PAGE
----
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The Dirty Dozen: 12 Common Photography Mistakes and How to Correct Them

February 15, 2013 by Michael Gabriel

Whether you are new to photography or you are a seasoned master, you are bound to make mistakes. Some of these are fairly common, but fortunately, you can easily avoid or correct them.

Camera Lens
photo by hunnnterrr

What are these mistakes?

1. Not knowing who or what the subject is

Your photos should have a strong point of interest. It should be clear to you and to the viewer who or what the subject is and why you are taking a photo of your subject.

This will not only help you take interesting photos but it could help you with your composition.

This is very easy to correct because the subject is basically what caught your attention in the first place. So you just have to let the photograph capture that.

2. Shooting too far away from the subject

As we have pointed out earlier, knowing the subject is the key to great composition. Good composition makes it obvious to anyone who or what your subject is.

How do you correct this? A good technique is to fill your frame with your subject. This will help you focus on the subject itself and lessens the chance that there will be other elements that are included in the photo that could take away the spotlight from your subject. This will also help ensure that your subject is not too small or does not seem too far away in your photo. A subject that is insignificant just blends in the background.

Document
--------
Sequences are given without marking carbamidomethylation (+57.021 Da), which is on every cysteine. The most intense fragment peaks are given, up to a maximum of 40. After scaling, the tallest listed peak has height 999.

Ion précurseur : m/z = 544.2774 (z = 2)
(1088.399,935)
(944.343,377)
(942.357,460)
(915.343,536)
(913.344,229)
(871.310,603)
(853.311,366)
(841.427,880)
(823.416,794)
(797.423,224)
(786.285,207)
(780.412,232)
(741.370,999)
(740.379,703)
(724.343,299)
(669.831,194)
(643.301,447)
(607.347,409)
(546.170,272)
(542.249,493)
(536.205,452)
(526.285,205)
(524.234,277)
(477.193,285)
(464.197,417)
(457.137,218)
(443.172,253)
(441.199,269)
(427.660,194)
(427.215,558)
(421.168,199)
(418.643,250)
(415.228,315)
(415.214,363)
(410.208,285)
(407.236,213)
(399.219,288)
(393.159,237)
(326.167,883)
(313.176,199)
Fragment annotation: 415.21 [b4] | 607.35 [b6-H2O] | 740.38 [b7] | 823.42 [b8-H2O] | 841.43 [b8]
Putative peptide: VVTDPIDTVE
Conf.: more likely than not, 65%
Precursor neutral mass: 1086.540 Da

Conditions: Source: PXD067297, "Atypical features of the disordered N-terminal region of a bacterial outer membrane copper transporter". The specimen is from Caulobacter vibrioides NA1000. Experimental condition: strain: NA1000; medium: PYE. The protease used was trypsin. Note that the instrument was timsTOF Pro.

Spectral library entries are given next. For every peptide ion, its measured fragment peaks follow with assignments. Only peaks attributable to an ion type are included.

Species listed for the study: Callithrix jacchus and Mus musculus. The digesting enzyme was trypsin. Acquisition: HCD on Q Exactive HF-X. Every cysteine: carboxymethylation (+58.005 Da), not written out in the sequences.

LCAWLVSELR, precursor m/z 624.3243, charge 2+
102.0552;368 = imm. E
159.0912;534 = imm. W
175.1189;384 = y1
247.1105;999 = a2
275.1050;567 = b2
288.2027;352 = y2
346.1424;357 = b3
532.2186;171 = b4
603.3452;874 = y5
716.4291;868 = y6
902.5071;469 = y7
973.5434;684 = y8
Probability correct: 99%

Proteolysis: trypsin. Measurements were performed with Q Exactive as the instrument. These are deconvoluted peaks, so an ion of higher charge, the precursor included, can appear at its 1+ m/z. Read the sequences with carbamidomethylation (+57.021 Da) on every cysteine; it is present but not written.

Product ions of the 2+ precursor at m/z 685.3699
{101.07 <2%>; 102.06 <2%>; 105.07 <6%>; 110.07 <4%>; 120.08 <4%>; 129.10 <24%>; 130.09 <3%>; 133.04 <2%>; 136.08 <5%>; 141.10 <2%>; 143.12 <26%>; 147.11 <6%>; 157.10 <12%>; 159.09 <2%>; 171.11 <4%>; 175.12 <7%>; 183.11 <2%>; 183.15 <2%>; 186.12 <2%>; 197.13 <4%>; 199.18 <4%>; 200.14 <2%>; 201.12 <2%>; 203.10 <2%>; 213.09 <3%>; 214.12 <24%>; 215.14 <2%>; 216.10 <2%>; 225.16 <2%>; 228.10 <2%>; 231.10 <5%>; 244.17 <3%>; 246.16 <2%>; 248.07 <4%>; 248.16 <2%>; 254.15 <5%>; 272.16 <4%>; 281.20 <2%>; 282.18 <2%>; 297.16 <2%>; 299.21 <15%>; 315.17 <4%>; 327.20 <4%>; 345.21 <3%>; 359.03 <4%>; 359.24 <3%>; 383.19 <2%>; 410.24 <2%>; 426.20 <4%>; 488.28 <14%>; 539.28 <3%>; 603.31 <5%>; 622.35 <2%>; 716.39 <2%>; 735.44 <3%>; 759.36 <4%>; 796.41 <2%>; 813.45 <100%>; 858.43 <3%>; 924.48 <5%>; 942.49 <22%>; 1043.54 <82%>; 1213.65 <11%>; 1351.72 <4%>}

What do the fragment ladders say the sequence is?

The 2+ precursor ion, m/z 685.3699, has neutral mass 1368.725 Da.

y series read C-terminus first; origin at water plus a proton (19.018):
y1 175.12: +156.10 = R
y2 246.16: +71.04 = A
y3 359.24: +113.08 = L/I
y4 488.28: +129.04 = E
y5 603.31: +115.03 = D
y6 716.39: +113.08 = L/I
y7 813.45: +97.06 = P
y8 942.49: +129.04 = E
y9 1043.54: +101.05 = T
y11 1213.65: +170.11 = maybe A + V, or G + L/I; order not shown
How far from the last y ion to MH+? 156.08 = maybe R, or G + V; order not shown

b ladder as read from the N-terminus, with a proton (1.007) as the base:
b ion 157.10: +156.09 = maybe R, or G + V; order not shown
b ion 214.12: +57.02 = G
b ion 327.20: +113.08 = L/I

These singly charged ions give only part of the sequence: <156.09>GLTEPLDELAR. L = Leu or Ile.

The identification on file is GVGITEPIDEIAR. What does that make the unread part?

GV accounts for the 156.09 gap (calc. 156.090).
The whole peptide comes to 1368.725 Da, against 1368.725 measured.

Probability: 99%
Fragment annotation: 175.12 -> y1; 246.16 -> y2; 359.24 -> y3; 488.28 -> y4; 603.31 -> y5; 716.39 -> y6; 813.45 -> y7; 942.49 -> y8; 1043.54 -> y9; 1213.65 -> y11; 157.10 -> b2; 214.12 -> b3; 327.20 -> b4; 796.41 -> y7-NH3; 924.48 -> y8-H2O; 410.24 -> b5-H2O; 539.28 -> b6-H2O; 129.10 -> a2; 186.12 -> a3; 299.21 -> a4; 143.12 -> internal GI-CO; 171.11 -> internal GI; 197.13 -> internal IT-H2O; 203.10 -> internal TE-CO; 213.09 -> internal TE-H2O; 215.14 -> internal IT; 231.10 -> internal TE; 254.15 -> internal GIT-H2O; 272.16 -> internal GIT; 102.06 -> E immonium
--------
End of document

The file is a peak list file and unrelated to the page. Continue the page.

3. Waiting for the perfect weather to take pictures

A lot of people think that the best photographs happen under a clear blue sky, so they wait. Well here’s what: Any time and any weather is perfect for taking pictures. While azure blue skies and white clouds would make a great subject or a lovely backdrop for your photos, overcast skies and dark gray rain clouds can also provide a stunning effect for your photos. So whatever the weather, never pass up on an opportunity to take photos.

4. Letting your subject go out of focus

In any great photo, the subject should be the sharpest part of your image.

If you are using a DSLR, check out whether it has a focus lock feature. This allows you to lock the focus on the subject by half-pressing your shutter release button.

5. Composing the photo so that the subject is in the middle of the shot

This would lead to a static composition, which would render your photo flat and uninteresting. To correct this, you should try to place your subject a little off-center. If your camera has a grid screen, you should try to put the point of interest in the intersections.

For example, if you are shooting a portrait, the person’s face is your subject while the point of interest is their eyes, put the eyes into one of the intersections.

6. Having too many elements in the photo

Remember that your photo should have only one subject and that you should make it clear to anyone looking at it who or what that is. If you have another element or two that competes with the subject by having striking colors, a bigger size or a more noticeable shape, then redo the shot. Make sure that nothing overpowers your subject.

For example, if you are taking a shot of a beautiful skyscraper, you might want to avoid including power lines into the shot!

7. Not caring about the light

Before taking any photographs, make sure that you take into account where the light is coming from and how it is lighting up your subject. For instance, if your subject is wearing a cap and the light is such that there is a shadow on his face, then shoot from another angle.